Eleanor: Yeah, and it helps you obviously get feedback when you’re in a career you have leadership will provide you regular feedback and that’s helpful as well. And it’s just one of those areas where I’ve always seeked to grow because I do think it is a skill of leaders and leaders that I’ve worked with and mentors that I have had. And it’s just something that I’m always continually seeking to improve.
Daniella: That’s great. Would you be able to reflect on your biggest teaching moment in your career thus far?
Eleanor: I think I’ve stressed the, I felt like I needed assistance in tailoring myself a lot. So the biggest teaching moment, I mean, I think it’s that you’re never the teacher. No matter if you become a subject matter expert on something or become the go-to person, which I’ve been on some stuff. There are people with more experience or have a different perspective who can teach you something. I’m most proud of where I am today, but I also and I think I’m probably the continuing to become the best version, but I’m going to need teaching no matter what. And recognizing that I think is just a moment I continue to have in and of itself because I do have times where I’m like, well, why would I ask that person. Ask the person because they may have other opinions or other advice that and something you haven’t experienced yet. So just always know that you’re always a student. Unfortunately, even after you graduate.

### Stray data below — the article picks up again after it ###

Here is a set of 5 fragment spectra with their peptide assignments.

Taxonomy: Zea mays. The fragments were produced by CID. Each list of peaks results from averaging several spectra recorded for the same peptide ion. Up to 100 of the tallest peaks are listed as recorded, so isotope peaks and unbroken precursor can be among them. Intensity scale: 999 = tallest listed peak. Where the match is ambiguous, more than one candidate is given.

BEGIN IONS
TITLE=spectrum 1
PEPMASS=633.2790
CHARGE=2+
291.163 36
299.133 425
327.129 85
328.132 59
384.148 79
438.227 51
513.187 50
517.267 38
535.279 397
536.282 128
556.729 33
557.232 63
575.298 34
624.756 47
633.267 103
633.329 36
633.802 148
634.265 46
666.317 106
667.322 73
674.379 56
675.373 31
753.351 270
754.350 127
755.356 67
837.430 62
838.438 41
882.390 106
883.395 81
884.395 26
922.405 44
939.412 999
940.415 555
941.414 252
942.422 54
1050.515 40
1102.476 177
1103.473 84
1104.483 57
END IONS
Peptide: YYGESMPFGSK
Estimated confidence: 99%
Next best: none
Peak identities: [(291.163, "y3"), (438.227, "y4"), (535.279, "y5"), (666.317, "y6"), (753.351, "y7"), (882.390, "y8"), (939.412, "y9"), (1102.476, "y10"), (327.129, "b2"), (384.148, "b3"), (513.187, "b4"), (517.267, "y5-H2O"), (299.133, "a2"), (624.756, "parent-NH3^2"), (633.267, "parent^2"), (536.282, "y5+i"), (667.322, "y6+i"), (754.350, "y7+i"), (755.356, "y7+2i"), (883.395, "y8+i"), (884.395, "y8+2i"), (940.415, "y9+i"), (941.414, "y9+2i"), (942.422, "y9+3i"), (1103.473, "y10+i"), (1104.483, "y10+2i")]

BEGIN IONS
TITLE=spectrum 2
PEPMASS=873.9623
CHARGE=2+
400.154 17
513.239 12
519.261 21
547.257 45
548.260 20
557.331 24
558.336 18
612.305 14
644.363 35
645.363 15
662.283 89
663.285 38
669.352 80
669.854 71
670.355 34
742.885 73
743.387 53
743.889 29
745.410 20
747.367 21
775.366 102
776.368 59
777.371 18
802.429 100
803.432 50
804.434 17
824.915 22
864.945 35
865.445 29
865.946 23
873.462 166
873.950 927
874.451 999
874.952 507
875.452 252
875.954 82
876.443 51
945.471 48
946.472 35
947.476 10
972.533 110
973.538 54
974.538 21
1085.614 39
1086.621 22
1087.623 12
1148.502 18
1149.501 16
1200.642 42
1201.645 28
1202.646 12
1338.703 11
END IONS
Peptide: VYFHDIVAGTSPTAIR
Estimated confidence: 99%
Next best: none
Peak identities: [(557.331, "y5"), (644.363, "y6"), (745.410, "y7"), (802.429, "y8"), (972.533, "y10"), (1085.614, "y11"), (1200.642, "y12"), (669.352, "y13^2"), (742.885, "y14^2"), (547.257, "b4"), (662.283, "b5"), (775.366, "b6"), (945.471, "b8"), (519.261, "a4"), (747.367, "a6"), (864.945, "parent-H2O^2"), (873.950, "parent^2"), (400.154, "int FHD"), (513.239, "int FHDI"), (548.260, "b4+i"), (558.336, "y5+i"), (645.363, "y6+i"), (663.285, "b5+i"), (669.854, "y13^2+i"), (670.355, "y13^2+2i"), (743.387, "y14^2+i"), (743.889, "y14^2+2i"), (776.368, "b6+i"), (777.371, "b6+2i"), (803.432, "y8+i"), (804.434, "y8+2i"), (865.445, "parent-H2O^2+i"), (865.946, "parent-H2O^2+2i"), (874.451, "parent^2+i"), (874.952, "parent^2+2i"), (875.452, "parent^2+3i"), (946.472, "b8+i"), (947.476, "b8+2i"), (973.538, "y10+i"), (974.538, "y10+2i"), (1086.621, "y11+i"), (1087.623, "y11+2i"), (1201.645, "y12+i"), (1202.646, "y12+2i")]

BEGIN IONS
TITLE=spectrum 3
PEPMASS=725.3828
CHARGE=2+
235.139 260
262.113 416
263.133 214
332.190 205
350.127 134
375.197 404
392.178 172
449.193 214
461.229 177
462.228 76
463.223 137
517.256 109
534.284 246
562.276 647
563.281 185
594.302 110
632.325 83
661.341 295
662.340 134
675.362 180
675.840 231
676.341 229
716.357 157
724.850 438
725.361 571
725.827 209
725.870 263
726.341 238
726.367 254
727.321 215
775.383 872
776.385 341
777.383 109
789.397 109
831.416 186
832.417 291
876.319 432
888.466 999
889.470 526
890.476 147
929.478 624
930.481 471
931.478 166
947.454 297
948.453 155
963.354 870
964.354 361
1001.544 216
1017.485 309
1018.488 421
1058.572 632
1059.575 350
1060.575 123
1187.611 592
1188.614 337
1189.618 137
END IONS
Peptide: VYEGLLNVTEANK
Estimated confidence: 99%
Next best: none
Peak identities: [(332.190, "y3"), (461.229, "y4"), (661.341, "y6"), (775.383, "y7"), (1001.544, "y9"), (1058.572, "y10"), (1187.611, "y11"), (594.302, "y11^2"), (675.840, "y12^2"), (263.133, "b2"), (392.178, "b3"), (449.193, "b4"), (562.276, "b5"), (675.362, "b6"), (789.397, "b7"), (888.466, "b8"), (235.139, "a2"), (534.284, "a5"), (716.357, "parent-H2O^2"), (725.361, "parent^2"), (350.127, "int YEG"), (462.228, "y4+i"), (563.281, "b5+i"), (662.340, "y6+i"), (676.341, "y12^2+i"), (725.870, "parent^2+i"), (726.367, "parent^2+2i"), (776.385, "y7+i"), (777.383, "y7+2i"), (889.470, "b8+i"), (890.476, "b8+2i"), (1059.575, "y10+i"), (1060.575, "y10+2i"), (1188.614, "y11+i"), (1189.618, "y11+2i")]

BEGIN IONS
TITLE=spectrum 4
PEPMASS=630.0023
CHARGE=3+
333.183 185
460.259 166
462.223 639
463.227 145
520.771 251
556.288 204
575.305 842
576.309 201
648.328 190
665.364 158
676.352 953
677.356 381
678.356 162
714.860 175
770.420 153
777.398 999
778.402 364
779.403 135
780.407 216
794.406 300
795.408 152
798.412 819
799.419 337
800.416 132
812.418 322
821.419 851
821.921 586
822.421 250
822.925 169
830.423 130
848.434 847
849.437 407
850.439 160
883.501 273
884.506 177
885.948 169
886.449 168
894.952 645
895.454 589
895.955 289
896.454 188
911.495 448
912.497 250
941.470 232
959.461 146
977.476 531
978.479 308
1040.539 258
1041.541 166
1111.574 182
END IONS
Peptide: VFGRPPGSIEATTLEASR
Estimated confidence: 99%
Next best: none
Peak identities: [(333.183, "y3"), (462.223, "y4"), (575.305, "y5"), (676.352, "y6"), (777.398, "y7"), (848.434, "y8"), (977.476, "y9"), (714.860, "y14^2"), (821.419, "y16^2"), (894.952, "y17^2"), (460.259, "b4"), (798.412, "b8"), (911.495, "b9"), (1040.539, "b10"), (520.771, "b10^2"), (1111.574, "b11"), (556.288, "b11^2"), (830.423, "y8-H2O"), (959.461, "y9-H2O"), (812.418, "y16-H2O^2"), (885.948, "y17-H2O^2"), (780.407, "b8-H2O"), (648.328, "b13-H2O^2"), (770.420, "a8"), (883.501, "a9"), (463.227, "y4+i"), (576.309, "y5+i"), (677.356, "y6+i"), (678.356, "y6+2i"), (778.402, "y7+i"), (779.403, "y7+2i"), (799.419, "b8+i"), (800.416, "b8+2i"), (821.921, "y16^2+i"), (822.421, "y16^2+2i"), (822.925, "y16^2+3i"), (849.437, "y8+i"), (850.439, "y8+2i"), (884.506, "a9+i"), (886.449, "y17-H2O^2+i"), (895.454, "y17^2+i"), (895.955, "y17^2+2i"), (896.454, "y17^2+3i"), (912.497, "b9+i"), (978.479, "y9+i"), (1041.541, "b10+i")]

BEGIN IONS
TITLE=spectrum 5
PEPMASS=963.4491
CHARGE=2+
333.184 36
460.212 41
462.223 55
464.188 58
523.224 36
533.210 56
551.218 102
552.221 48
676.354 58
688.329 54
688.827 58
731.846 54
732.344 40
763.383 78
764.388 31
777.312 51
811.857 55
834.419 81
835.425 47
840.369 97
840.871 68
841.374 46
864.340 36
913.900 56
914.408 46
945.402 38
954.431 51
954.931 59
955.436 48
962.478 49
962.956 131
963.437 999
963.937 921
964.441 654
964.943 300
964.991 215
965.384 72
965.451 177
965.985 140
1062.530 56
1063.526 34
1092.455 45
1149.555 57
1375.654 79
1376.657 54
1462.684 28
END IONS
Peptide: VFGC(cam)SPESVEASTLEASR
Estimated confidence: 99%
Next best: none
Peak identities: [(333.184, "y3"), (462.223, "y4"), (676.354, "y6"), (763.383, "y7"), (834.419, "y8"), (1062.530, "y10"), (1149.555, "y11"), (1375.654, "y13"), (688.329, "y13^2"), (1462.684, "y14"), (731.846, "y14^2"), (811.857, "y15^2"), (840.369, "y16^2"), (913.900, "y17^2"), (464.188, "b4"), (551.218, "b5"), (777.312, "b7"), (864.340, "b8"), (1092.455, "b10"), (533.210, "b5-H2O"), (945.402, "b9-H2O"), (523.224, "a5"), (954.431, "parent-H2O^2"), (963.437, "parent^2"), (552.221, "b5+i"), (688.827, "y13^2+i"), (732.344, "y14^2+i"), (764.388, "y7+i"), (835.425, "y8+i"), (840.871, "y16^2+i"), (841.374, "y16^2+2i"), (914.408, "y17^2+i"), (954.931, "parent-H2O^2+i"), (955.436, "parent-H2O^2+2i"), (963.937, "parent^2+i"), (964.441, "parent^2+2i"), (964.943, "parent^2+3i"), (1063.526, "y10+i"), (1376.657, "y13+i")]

Daniella: That is really powerful. I think that will be a guiding principle for many people. And you touched on this a little bit, Eleanor. What are you most proud of in your career thus far?